One remedy for this ailment is for Christian ethicists to read less moral theology and political philosophy and more history. Suppose a Christian ethicist is thinking about the ethics of the use of violent force in terms of the doctrine of just war. From his general theological education, he will know that love is a Christian virtue, and in the light of the example of Jesus, he might assume that love should always take the form of compassion. From his reading of Augustine and Paul Ramsey, he will know that love must always motivate and discipline war, if it is to be just. And from his wider reading of the ‘just war’ literature, he will know that one of the standard features of a justified decision to go to war is that there is a reasonable prospect of success.

Suppose, then, that one evening our ethicist lays down his copy of Augustine or Vitoria and takes up Barrie Pitt’s history of the battle of El Alamein, when the British Commonwealth scored its first major victory on land over the Germans in the Second World War. He comes to page 396, where he reads of a briefing conference held in the middle of the battle, in which Major General Freyberg communicates General Montgomery’s orders to Brigadier Currie, commander of the 9th Armoured Brigade:

[T]he task for 9th Armoured Brigade—to advance past the infantry objective, break through the enemy defences and immediately beyond the Rahman Track and then hold open the gap against enemy counter-attacks until the heavy brigades of the 1st Armoured Division had gone through—was so obviously one of difficulty and danger that when Currie’s time came to make comment, he rather diffidently suggested that by the end of the day his brigade might well have suffered 50 per cent casualties. To this Freyberg had replied with studied nonchalance, “Perhaps more than that. The Army Commander [Montgomery] says that he is prepared to accept a hundred per cent”.[xi]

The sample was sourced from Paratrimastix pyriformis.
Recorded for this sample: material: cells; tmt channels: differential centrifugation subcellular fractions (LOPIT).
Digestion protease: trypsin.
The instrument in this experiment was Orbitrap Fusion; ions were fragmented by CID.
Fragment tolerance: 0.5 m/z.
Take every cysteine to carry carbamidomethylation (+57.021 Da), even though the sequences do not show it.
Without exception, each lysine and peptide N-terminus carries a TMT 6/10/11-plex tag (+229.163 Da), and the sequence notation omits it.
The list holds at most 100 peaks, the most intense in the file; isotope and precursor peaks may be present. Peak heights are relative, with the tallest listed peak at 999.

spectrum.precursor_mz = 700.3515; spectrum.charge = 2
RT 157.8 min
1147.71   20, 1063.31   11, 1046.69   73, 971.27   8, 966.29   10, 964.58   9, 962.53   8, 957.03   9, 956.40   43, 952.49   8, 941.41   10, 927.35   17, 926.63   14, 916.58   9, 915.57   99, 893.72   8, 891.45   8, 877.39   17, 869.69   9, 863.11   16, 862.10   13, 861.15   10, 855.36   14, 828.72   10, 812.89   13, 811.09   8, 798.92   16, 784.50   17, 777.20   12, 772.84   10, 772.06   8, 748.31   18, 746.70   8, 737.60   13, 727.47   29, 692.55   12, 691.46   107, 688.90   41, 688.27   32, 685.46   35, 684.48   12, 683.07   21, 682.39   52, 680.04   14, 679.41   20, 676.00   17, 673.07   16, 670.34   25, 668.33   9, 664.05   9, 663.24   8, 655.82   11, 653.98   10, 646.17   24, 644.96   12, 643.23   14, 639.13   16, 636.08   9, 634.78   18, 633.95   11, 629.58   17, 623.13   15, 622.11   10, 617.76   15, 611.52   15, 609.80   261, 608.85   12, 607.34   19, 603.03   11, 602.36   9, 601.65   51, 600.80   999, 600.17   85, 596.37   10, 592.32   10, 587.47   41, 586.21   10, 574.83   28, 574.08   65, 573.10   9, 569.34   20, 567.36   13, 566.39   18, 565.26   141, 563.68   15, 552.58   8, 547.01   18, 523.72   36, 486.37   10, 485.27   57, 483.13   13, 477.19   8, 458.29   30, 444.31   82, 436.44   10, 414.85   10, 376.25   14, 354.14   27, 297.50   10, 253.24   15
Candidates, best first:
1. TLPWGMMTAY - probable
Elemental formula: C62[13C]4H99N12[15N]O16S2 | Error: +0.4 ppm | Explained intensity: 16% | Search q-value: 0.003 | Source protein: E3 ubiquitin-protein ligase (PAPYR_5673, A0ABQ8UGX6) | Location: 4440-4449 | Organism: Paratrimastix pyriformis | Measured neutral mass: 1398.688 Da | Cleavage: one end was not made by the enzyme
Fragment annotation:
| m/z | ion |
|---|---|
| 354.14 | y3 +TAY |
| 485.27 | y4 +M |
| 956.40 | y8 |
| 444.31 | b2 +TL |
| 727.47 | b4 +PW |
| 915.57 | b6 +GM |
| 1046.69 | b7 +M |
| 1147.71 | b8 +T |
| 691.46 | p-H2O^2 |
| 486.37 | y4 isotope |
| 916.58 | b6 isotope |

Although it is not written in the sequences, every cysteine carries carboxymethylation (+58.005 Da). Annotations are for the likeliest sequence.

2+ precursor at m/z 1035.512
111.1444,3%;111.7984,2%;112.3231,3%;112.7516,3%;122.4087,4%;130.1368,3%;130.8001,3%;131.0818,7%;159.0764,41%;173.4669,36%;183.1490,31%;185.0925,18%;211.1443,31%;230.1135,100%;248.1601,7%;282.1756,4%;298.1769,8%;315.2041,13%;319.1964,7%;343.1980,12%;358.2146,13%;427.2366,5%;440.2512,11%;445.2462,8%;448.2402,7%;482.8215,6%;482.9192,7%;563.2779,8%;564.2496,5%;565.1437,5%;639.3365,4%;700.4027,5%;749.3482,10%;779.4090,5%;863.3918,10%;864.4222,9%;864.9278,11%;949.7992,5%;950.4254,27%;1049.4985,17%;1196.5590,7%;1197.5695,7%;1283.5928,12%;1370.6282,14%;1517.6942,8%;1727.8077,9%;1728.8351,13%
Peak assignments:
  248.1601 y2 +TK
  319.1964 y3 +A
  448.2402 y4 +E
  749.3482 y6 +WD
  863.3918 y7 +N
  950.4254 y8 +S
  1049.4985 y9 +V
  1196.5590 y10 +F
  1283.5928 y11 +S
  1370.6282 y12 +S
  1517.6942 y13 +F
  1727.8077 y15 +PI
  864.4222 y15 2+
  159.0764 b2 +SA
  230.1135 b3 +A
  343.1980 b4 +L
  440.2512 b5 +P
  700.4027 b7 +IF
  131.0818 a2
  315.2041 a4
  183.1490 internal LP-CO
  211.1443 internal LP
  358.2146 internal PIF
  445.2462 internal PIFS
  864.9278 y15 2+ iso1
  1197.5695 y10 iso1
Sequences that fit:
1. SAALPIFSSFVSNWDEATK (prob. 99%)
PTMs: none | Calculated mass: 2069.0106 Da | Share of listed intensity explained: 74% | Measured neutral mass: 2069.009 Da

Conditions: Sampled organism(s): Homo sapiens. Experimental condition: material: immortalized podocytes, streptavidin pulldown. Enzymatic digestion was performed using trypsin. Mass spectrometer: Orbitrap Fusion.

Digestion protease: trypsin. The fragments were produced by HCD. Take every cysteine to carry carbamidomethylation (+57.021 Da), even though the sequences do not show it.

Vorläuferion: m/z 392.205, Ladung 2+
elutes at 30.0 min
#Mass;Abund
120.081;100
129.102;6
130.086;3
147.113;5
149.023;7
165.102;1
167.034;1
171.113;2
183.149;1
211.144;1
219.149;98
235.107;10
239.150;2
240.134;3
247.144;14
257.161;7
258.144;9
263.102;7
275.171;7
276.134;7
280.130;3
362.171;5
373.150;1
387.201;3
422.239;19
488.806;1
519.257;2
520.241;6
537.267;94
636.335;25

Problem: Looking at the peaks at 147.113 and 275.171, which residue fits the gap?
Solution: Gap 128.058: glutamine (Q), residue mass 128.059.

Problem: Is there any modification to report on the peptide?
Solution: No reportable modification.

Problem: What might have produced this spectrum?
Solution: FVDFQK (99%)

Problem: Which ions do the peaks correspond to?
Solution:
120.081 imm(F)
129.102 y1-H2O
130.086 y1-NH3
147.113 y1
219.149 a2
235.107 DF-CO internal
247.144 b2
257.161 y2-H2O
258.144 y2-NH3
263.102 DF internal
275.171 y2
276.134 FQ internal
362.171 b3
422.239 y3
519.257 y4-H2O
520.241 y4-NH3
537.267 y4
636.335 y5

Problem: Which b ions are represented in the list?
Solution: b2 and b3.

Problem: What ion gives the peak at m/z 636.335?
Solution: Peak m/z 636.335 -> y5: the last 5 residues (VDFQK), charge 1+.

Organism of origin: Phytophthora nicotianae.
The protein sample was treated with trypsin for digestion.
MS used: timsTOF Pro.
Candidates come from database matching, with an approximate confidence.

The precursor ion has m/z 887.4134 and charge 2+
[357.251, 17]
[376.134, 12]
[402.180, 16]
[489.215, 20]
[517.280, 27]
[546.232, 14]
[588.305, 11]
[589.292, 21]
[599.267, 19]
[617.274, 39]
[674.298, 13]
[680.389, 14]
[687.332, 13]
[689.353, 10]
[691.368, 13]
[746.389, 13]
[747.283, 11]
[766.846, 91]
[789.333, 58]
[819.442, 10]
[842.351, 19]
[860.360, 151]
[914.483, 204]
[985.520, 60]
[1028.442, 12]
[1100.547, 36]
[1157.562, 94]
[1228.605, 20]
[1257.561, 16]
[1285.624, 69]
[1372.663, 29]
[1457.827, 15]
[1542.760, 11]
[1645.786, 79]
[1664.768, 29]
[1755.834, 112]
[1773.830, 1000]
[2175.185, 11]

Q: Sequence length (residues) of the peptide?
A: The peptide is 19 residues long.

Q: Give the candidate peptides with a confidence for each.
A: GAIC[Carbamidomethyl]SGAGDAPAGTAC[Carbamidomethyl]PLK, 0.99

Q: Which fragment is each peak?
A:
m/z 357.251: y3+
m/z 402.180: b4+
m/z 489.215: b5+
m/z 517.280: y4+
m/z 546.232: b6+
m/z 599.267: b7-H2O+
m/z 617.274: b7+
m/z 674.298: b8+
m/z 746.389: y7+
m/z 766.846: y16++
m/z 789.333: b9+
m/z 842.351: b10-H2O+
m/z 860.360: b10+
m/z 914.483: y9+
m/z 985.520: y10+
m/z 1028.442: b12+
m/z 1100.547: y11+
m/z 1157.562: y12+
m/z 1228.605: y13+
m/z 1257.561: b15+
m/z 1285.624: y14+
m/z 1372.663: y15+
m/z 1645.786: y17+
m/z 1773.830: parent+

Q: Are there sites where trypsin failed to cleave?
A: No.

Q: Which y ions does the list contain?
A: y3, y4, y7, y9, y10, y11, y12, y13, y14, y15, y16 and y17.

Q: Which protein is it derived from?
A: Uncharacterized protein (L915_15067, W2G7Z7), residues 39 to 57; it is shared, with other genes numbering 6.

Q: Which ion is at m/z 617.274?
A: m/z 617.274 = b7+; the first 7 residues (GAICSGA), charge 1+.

This account of a particular moment in North Africa in October 1942 reminds our ethicist of other reading he has done in military history, and it gives birth to the unsettling thought that one of the conditions of military success is a commander’s possession of a certain kind of ‘callousness’. A successful commander has to be willing to order soldiers, who may be close personal friends, to fight to the death. And in order to do this, he has to be able to distance himself from the human consequences of his decision, to callous himself against them. This is what Winston Churchill observed of General Douglas Haig, who commanded the British Army on the Western Front during the First World War. “He presents to me in those red years”, wrote Churchill, “the same mental picture as a great surgeon before the days of anaesthetics: … intent upon the operation, entirely removed in his professional capacity from the agony of the patient…. He would operate without excitement … and if the patient died, he would not reproach himself”. But then Churchill adds: “It must be understood that I speak only of his professional actions. Once out of the theatre, his heart was a warm as any man’s”.[xii] History, then, teaches that a kind of certain professional callousness is a condition of military success. Just war doctrine requires that military success be possible. The logic of just war doctrine, therefore, appears to make callousness a necessary military virtue.